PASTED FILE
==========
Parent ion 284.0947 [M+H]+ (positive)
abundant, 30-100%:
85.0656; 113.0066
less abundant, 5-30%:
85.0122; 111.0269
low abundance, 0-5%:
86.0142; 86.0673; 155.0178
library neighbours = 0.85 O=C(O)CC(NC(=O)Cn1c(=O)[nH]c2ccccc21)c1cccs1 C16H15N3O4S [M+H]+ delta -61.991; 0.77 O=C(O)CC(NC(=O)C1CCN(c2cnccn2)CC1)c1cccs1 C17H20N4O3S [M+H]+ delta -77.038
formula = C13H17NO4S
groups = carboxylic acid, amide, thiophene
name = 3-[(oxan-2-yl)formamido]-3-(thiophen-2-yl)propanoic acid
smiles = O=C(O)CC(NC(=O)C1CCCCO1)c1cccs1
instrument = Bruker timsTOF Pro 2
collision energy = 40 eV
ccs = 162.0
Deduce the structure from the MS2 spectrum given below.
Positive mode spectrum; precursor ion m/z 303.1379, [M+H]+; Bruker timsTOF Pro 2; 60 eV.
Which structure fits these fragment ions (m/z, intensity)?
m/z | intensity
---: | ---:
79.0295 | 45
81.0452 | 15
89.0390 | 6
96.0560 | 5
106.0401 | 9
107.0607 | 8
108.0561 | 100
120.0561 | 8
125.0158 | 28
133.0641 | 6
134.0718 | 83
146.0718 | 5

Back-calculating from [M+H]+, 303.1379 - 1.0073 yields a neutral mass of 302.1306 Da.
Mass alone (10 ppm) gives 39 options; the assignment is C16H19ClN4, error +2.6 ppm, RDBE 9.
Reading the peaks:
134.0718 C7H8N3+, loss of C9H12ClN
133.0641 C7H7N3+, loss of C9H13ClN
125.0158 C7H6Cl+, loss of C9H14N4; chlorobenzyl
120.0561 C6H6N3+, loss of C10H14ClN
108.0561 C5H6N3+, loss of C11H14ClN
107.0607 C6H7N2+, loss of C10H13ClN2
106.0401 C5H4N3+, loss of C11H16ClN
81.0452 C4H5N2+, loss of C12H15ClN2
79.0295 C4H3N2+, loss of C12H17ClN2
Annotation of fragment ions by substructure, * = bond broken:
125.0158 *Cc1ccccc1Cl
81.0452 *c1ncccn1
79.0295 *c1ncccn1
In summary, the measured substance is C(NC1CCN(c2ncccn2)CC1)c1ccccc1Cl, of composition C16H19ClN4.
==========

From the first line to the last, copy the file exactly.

Parent ion 284.0947 [M+H]+ (positive)
abundant, 30-100%:
85.0656; 113.0066
less abundant, 5-30%:
85.0122; 111.0269
low abundance, 0-5%:
86.0142; 86.0673; 155.0178
library neighbours = 0.85 O=C(O)CC(NC(=O)Cn1c(=O)[nH]c2ccccc21)c1cccs1 C16H15N3O4S [M+H]+ delta -61.991; 0.77 O=C(O)CC(NC(=O)C1CCN(c2cnccn2)CC1)c1cccs1 C17H20N4O3S [M+H]+ delta -77.038
formula = C13H17NO4S
groups = carboxylic acid, amide, thiophene
name = 3-[(oxan-2-yl)formamido]-3-(thiophen-2-yl)propanoic acid
smiles = O=C(O)CC(NC(=O)C1CCCCO1)c1cccs1
instrument = Bruker timsTOF Pro 2
collision energy = 40 eV
ccs = 162.0
Deduce the structure from the MS2 spectrum given below.
Positive mode spectrum; precursor ion m/z 303.1379, [M+H]+; Bruker timsTOF Pro 2; 60 eV.
Which structure fits these fragment ions (m/z, intensity)?
m/z | intensity
---: | ---:
79.0295 | 45
81.0452 | 15
89.0390 | 6
96.0560 | 5
106.0401 | 9
107.0607 | 8
108.0561 | 100
120.0561 | 8
125.0158 | 28
133.0641 | 6
134.0718 | 83
146.0718 | 5

Back-calculating from [M+H]+, 303.1379 - 1.0073 yields a neutral mass of 302.1306 Da.
Mass alone (10 ppm) gives 39 options; the assignment is C16H19ClN4, error +2.6 ppm, RDBE 9.
Reading the peaks:
134.0718 C7H8N3+, loss of C9H12ClN
133.0641 C7H7N3+, loss of C9H13ClN
125.0158 C7H6Cl+, loss of C9H14N4; chlorobenzyl
120.0561 C6H6N3+, loss of C10H14ClN
108.0561 C5H6N3+, loss of C11H14ClN
107.0607 C6H7N2+, loss of C10H13ClN2
106.0401 C5H4N3+, loss of C11H16ClN
81.0452 C4H5N2+, loss of C12H15ClN2
79.0295 C4H3N2+, loss of C12H17ClN2
Annotation of fragment ions by substructure, * = bond broken:
125.0158 *Cc1ccccc1Cl
81.0452 *c1ncccn1
79.0295 *c1ncccn1
In summary, the measured substance is C(NC1CCN(c2ncccn2)CC1)c1ccccc1Cl, of composition C16H19ClN4.